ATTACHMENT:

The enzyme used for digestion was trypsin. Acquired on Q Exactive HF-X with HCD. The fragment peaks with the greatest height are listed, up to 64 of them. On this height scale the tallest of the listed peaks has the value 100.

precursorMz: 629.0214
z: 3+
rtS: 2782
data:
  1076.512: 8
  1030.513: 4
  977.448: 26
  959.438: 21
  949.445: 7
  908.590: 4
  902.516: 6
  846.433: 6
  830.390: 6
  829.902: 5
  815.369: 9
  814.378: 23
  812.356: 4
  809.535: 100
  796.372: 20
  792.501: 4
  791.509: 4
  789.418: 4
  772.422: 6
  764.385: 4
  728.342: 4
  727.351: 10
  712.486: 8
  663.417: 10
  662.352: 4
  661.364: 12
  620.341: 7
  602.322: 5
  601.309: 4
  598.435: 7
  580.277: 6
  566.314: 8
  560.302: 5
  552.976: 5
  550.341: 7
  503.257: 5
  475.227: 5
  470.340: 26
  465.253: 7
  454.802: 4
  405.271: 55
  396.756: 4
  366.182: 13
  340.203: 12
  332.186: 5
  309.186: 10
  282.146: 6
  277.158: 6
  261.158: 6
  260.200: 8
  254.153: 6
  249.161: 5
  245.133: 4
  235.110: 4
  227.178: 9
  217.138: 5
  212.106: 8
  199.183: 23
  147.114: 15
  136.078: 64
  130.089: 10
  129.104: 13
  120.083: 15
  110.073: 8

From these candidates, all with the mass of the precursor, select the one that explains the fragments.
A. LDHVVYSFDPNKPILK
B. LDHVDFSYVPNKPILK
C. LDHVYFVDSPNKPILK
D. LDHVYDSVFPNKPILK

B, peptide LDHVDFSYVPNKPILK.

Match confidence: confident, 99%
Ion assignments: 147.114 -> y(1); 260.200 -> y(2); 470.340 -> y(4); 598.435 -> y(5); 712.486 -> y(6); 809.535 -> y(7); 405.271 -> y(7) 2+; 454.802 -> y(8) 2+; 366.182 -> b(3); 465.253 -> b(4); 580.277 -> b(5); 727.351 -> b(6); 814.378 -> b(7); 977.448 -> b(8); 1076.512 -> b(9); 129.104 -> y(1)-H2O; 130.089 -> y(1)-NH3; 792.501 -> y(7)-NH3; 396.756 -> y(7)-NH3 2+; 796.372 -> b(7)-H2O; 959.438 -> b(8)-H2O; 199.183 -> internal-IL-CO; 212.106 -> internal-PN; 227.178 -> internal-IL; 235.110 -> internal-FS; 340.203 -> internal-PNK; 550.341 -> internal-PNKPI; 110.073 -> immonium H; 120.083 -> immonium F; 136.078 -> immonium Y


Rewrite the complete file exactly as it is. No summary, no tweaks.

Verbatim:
The enzyme used for digestion was trypsin. Acquired on Q Exactive HF-X with HCD. The fragment peaks with the greatest height are listed, up to 64 of them. On this height scale the tallest of the listed peaks has the value 100.

precursorMz: 629.0214
z: 3+
rtS: 2782
data:
  1076.512: 8
  1030.513: 4
  977.448: 26
  959.438: 21
  949.445: 7
  908.590: 4
  902.516: 6
  846.433: 6
  830.390: 6
  829.902: 5
  815.369: 9
  814.378: 23
  812.356: 4
  809.535: 100
  796.372: 20
  792.501: 4
  791.509: 4
  789.418: 4
  772.422: 6
  764.385: 4
  728.342: 4
  727.351: 10
  712.486: 8
  663.417: 10
  662.352: 4
  661.364: 12
  620.341: 7
  602.322: 5
  601.309: 4
  598.435: 7
  580.277: 6
  566.314: 8
  560.302: 5
  552.976: 5
  550.341: 7
  503.257: 5
  475.227: 5
  470.340: 26
  465.253: 7
  454.802: 4
  405.271: 55
  396.756: 4
  366.182: 13
  340.203: 12
  332.186: 5
  309.186: 10
  282.146: 6
  277.158: 6
  261.158: 6
  260.200: 8
  254.153: 6
  249.161: 5
  245.133: 4
  235.110: 4
  227.178: 9
  217.138: 5
  212.106: 8
  199.183: 23
  147.114: 15
  136.078: 64
  130.089: 10
  129.104: 13
  120.083: 15
  110.073: 8

From these candidates, all with the mass of the precursor, select the one that explains the fragments.
A. LDHVVYSFDPNKPILK
B. LDHVDFSYVPNKPILK
C. LDHVYFVDSPNKPILK
D. LDHVYDSVFPNKPILK

B, peptide LDHVDFSYVPNKPILK.

Match confidence: confident, 99%
Ion assignments: 147.114 -> y(1); 260.200 -> y(2); 470.340 -> y(4); 598.435 -> y(5); 712.486 -> y(6); 809.535 -> y(7); 405.271 -> y(7) 2+; 454.802 -> y(8) 2+; 366.182 -> b(3); 465.253 -> b(4); 580.277 -> b(5); 727.351 -> b(6); 814.378 -> b(7); 977.448 -> b(8); 1076.512 -> b(9); 129.104 -> y(1)-H2O; 130.089 -> y(1)-NH3; 792.501 -> y(7)-NH3; 396.756 -> y(7)-NH3 2+; 796.372 -> b(7)-H2O; 959.438 -> b(8)-H2O; 199.183 -> internal-IL-CO; 212.106 -> internal-PN; 227.178 -> internal-IL; 235.110 -> internal-FS; 340.203 -> internal-PNK; 550.341 -> internal-PNKPI; 110.073 -> immonium H; 120.083 -> immonium F; 136.078 -> immonium Y